Sunday, November 7, 2021

1:9 Scale Bookshelf Tutorial

      Terri Wright, of Priam Costumes, has generously given us this tutorial for a miniature shelf. To see more of Terri's work check out her Facebook page Thank you so much Terri! 

1:9 scale wood bookshelf tutorial

By Priam Miniatures

The elements of building this can be applied to other pieces of furniture.  You just need to employ some imagination!

Note: requires use of sharp objects.  Protect yourself by using cutting boards, safety glasses, and gloves.


1 of 3mm x 7.8 cm x 61 cm basswood sheet (1/8” x 3” x 24”) (thickness x width x length)

1 of 2mm x 7.8 cm x 61 cm  basswood sheet (1/16 x 3” x 24”) - optional

1 of 1.5mm x 2.5 x 61 cm 

1 of 1 mm x 5mm x 61 cm (optional trim)

Clamps/alligator clips

4 wood plug/button (for the legs – optional – available at hardware stores)

Wood glue

Wood filler

Box cutter knife 

Cutting board

Right angle triangle

Metal ruler in Metric

225-150 grit sandpaper



Cut your basswood sheets into the following sizes for the bookshelf tutorial.  You can cut other sizes, but will need to figure out dimensions for the related parts.

The easiest way to do this is to measure your parts on the basswood, and mark with a ruler, using a right angle triangle to ensure your parts are square.  

Then score 3 or 4 times (or more) with the box cutter knife along the marks.  Make sure you are using the cutting board and the blade is sharp.  You may have to go slowly to get the cuts straight.  You can lightly sand the edges to make them cleaner.    Plan your cuts to reduce the wood you are using.

1 of 3mm x 7.8 cm x 19 cm (Back panel) – part a

2 of 3mm x 3.9 cm x 19 cm (side panels) - part b

2 of 3mm x 8.8 cm x 4.2 cm (base/top A) – part c

5 of 3mm x 7.8 cm x 3.6 cm (base/top b) – part d (can sub 3 of 2mm x 7.8 cm x 3.6 cm, optional wood)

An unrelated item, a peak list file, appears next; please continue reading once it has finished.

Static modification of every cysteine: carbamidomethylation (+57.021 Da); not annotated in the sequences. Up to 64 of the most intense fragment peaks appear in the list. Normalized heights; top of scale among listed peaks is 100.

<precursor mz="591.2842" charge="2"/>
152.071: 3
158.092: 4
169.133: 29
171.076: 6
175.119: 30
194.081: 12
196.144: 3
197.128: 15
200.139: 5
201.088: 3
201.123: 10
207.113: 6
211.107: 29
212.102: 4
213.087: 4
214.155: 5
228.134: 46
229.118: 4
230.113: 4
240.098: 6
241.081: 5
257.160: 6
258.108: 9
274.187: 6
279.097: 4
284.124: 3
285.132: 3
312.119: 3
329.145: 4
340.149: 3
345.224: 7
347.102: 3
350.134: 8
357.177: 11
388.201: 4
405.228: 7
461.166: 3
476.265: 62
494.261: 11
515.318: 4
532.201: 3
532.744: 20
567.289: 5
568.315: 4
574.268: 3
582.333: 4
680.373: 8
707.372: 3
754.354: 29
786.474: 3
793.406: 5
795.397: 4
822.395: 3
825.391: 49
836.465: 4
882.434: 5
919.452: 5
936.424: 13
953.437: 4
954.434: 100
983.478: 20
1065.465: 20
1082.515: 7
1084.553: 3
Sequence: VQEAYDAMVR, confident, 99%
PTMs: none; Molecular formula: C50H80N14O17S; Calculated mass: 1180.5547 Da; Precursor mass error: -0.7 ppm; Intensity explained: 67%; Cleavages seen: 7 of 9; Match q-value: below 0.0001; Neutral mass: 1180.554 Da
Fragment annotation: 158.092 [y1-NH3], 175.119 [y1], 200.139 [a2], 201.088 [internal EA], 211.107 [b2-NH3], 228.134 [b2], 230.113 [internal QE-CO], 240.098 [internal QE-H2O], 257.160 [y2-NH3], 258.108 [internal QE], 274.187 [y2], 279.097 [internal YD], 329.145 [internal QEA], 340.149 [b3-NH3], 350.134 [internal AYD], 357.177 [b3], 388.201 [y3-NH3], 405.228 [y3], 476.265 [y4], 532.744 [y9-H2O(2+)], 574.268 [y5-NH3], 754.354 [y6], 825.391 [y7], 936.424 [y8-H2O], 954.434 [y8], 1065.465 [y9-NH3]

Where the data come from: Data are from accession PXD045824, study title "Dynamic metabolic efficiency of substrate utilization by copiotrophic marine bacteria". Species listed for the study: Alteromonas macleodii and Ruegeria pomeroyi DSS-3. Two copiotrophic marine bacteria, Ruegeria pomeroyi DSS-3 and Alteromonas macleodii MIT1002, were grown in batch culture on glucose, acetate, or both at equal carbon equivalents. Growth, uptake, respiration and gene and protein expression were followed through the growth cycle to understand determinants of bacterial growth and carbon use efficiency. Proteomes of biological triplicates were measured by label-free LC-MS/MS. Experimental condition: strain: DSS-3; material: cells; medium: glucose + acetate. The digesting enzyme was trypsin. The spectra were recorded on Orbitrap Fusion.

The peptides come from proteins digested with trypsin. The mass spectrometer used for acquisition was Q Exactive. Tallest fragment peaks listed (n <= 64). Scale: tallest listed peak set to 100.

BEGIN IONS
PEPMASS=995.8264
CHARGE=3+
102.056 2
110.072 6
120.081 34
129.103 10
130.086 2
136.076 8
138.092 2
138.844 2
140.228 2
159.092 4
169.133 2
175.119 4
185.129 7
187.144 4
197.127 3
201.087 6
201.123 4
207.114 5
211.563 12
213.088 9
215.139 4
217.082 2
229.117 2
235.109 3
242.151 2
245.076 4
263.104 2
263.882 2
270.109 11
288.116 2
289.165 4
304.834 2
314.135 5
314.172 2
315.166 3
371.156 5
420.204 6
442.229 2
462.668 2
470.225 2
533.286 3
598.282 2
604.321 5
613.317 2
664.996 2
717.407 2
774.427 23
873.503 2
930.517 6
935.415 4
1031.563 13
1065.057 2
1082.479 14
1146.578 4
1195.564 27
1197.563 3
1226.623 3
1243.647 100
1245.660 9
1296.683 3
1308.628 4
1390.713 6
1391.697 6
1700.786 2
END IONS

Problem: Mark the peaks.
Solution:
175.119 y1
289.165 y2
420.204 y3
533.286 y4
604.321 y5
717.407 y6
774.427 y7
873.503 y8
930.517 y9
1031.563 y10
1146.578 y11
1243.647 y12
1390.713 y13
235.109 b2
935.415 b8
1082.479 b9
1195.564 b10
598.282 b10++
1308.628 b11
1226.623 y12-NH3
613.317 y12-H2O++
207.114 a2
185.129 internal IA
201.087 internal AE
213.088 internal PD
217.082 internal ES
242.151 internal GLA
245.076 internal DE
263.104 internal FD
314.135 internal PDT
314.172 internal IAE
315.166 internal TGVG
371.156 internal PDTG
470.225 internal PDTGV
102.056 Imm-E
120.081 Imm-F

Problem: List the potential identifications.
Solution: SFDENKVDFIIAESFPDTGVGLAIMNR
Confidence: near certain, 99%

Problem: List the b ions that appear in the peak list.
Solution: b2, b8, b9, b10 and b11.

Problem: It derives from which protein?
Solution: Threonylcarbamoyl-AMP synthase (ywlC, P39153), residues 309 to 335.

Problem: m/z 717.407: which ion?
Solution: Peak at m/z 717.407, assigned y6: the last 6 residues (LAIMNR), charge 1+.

6 of 1.5mm x 2.5mm x 3.4 cm (shelf supports side) – part e

3 of 1.5mm x 2.5mm x 7.8 cm (shelf support rear) – part f

2 of 1mm x 5mm x 19 cm (trim) – part g (optional trim)

Lay the parts out


Centre and glue D to the top of C, making sure you leave only 3mm width from the back side of C, as shown.  I like to use the back support and mark where D would sit with a pencil, dry fit before gluing, ensuring that A sits flush with the edge of C.  Let dry.  I clamp together for about half hour with alligator clips, as shown.


Taking your pencil, ruler and part A, make marks at the following measurements for shelf supports

4.9cm, 9.5cm and 14.3 cm.


Glue parts F just below the marks you have made.  Cut off any overhangs of F.


Taking part A and assembled CD, run a line of glue at the bottom of A and firmly press into CD, using the right angle to ensure it is straight, and centered.  You may have to hold for a few minutes before it will stand on its own. Allow to set.


Next, you want to glue parts B onto the assembly.  Dry fit and make adjustments.    Run a line of glue along the bottom and side of B, as shown to attach to A and CD. Hold for a few seconds to set up. 


You can clamp at this point with hobby clamps to get the tightest fit.  Allow to dry


Glue the second CD assembly to the top, mirroring the base.  Allow to dry


Using a ruler, mark the side shelf supports with the pencil. Glue in parts E lining up with F.  Ensure the E parts do not overhang on the open side on B.


Dry fit shelves.  Adjust with minor alterations until the shelf sits cleanly and straight with no gaps.

I opted for the 2mm basswood here, for space. 

Dry fit optional trim parts, ensuring a clean, tight fit on the edges of B on either side.  Glue firmly down, employing clamps to reduce gaps.  Dry fit optional legs.  Glue into place and allow to dry overnight



After drying overnight, use wood filler and fill gaps along edges and joints.  Sand smooth.  Sand any glue mistakes, otherwise paint and stains will not penetrate the wood. 

I also sand the front and side edges of CD assemblies and the Shelves (D), so a slightly worn look.   Level the shelf and sand imperfections in the feet to ensure the shelf doesn’t wobble on a flat surface.

Stain/paint and finish, ensuring to seal your masterpiece with a sealant.

And your miniature is now completed, ready to be used!


1 comment:

timaru star ii said...

That is the cleverest use of wood finshing pegs I've ever seen! Bravo!